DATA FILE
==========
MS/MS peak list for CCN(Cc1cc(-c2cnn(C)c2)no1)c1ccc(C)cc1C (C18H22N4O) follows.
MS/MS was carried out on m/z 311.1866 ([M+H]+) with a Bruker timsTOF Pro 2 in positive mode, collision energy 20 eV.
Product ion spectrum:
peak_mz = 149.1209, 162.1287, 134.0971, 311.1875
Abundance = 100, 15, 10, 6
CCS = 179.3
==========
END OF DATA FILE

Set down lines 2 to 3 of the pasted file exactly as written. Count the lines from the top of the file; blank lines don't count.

MS/MS was carried out on m/z 311.1866 ([M+H]+) with a Bruker timsTOF Pro 2 in positive mode, collision energy 20 eV.
Product ion spectrum: